So reading about a woman's discovery of herself, her desires and her abilities, as well as her individuality and her rights during a time of extreme repression was wonderful. Here was a woman behaving like women do now. All she needed to do was decide that she was free, and she was. In contrast to that I've been reading Linda's posts on ParentDish, and I am appalled at the comments left there. Women saying that if you don't want to stay home you shouldn't have children? What the hell? We're not all meant to be the same, and I find it so sad that people treat each other this way. I didn't know I wanted to be so motherly until I became a mother. What would have happened if some of these women became mothers and found that they weren't cut out to do the job full time? So much anger and bigotry. I found myself furious after reading some of the comments by someone named Mel and a few others. I hope they are joking, either that, or I hope they get help. Lots of help. Soon. But I'm going to practice the Buddhist idea of non-attachment, and just let this go. I'm also not going to read the comments again for awhile, because I think that some of these ladies are deliberately starting flame wars, and that's just sad.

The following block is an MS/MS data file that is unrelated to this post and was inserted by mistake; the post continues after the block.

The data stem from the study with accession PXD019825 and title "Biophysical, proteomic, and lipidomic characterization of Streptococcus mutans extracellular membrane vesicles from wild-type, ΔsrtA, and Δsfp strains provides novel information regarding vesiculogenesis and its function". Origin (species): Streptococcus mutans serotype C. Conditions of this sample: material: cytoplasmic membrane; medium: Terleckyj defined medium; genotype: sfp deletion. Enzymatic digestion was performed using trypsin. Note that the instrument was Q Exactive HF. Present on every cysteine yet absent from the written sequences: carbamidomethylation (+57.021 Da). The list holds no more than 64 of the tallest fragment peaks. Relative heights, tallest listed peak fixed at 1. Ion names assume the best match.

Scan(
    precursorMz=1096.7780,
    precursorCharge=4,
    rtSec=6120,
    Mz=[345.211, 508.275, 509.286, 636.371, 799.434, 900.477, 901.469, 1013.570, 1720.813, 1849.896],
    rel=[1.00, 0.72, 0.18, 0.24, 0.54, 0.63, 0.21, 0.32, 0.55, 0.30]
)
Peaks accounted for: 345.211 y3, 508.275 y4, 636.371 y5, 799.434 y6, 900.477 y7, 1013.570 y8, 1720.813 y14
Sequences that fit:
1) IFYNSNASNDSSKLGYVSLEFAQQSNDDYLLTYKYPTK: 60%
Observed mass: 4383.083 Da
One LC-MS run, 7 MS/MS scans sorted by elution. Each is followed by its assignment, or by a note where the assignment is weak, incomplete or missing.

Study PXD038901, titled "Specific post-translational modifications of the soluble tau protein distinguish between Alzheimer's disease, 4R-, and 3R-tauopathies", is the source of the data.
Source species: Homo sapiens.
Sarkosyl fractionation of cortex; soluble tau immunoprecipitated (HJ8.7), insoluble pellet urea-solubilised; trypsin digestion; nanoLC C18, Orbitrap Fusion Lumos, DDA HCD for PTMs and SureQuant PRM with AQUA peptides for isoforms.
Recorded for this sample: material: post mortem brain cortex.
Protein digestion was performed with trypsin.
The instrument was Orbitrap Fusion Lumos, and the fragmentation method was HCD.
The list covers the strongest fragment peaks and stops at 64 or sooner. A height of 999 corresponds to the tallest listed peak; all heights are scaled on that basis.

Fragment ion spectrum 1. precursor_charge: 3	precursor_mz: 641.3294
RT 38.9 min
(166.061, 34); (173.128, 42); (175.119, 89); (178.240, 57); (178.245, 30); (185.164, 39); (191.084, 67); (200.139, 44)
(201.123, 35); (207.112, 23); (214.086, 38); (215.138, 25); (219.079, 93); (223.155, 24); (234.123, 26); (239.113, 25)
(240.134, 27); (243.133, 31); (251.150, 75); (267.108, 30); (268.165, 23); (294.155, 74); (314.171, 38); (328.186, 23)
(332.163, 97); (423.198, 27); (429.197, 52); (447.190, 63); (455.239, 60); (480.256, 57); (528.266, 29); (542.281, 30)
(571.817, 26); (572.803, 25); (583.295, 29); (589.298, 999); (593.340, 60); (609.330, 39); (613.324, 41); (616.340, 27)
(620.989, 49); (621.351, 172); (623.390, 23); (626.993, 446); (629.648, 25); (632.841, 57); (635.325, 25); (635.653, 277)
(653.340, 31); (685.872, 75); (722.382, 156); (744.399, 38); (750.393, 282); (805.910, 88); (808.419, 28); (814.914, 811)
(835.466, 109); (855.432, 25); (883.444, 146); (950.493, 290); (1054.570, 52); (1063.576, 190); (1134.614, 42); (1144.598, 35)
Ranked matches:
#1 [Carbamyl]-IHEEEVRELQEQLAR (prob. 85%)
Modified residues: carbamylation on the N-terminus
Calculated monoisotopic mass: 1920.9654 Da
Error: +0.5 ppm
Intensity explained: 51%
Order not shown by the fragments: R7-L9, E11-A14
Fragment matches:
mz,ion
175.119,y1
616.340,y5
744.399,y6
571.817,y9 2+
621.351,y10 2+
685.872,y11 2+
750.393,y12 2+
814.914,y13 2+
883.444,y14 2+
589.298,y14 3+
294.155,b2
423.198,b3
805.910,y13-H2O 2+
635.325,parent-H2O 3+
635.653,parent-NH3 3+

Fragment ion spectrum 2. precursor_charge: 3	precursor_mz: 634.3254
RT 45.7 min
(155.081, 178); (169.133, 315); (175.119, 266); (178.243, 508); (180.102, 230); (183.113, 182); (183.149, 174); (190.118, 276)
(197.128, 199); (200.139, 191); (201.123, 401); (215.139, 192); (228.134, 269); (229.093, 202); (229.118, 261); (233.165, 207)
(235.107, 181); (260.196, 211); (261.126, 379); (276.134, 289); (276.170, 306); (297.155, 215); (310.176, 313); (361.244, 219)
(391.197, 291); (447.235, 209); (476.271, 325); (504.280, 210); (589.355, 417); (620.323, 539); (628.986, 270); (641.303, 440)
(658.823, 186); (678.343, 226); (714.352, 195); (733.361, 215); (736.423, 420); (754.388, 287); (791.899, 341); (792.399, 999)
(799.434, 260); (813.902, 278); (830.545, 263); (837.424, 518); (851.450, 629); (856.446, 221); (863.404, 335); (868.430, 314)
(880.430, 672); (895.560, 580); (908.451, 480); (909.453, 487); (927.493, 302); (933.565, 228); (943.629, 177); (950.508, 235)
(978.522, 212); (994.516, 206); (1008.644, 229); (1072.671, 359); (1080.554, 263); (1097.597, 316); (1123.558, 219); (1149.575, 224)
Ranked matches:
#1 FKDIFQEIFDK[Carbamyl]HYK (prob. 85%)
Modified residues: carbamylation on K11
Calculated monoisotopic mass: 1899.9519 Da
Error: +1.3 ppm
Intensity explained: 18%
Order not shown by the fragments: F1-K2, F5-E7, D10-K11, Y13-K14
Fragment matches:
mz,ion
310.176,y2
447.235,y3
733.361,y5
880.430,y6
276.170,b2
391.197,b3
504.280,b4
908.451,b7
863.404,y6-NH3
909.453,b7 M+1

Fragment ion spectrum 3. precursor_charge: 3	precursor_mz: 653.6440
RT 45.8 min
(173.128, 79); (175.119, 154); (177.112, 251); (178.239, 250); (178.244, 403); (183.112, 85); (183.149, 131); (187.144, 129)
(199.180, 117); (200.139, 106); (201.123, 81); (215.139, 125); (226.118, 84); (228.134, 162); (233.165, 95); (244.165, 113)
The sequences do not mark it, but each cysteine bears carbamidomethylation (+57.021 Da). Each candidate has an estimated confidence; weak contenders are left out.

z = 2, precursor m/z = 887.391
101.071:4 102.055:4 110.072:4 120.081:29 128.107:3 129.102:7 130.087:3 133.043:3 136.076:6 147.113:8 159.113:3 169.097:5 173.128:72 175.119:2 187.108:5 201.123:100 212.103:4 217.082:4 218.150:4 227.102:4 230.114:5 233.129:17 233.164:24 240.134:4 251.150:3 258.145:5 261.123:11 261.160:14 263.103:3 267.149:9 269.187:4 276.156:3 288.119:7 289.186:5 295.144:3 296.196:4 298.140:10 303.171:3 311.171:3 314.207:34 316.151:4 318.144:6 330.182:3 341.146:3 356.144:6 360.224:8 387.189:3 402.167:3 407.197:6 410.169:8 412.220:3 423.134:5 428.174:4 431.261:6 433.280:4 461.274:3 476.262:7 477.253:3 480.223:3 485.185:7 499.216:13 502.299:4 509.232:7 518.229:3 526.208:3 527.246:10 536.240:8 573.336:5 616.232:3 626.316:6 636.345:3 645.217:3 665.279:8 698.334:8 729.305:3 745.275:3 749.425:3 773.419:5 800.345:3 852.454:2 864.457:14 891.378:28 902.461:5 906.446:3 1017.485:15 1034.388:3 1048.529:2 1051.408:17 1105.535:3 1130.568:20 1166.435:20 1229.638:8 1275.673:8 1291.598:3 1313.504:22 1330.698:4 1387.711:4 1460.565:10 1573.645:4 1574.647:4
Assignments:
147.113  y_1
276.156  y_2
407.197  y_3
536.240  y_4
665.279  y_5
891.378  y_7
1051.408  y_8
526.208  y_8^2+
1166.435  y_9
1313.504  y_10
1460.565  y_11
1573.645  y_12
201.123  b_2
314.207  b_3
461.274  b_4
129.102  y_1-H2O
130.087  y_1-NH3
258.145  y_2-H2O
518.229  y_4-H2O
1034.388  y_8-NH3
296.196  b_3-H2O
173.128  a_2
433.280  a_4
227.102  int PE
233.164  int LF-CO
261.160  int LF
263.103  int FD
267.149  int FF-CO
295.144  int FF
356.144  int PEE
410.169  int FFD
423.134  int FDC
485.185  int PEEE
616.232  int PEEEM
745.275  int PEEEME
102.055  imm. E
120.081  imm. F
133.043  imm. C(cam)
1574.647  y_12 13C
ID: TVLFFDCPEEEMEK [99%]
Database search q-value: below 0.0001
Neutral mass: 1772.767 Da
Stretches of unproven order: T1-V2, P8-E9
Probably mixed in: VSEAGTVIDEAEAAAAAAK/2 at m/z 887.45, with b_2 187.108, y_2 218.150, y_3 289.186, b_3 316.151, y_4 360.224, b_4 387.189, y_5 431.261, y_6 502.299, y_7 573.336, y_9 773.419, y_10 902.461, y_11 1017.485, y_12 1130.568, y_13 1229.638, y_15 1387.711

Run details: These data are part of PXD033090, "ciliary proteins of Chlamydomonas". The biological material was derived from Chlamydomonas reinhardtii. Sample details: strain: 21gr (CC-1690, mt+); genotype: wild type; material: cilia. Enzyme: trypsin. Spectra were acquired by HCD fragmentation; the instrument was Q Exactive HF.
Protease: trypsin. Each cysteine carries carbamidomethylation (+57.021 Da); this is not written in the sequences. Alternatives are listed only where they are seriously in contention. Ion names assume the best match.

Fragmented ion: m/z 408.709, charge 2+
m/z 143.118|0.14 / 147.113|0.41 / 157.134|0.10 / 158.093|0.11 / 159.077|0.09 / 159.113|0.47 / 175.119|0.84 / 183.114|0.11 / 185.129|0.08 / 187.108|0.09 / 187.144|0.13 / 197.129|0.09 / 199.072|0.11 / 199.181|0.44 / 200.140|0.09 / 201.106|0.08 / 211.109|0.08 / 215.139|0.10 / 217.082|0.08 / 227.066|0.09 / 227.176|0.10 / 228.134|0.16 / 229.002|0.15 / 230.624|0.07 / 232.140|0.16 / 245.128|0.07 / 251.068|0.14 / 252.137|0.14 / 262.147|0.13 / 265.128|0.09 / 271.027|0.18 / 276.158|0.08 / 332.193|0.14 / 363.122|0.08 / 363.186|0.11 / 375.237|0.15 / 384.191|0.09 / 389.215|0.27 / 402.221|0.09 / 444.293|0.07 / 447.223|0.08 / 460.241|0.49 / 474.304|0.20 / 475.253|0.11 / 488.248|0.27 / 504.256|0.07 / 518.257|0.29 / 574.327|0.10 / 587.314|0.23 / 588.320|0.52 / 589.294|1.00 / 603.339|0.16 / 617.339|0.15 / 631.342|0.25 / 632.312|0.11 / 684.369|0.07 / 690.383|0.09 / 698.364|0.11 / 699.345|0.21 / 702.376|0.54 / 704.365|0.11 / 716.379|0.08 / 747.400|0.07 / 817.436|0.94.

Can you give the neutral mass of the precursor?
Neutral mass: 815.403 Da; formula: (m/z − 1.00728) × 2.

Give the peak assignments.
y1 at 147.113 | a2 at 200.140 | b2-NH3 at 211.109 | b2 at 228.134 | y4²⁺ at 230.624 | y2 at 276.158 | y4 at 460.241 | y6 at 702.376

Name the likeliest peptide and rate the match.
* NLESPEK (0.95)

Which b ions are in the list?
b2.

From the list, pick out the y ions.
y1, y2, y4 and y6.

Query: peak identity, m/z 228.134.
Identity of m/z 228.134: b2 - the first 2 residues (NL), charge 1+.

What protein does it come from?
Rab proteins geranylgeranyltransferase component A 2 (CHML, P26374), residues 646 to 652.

So, to summarize, I was accurately type cast long ago, The Awakening was awesome and surprising, and deciding that you are right and everyone else is wrong isn't nice. Ahhh, letting go of anger feels so nice!

Thursday, January 24, 2008

It's called sturdy.

I finally figured out why I don't like Martha Stewart.

Well, Martha Stewart stuff, anyway. I mean, I do occasionally go to her web site. There are some kick ass ideas there. It's the Martha Stewart finish that bothers me. That, and the fact that the tutorials you can find anywhere else have detailed photographs and don't look, well, impossible.

I'm not sure if it's the scale, the colors, or some other intangible quality that I can't quite put my finger on. I think it may be that everything is too overdone; it looks like everything is made of sturdy cardboard and took at least three people to complete. It's expensive crap. So many things are falling into that category these days. I love handmade, and Martha Stewart doesn't seem to be on the same playing field in that regard because her "handmade" is almost always overcomplicated clutter. Then again, she seems like a nice lady, if a tough one. I really respect the fact that she did a little time. There are many more public figures I'd like to see behave that responsibly.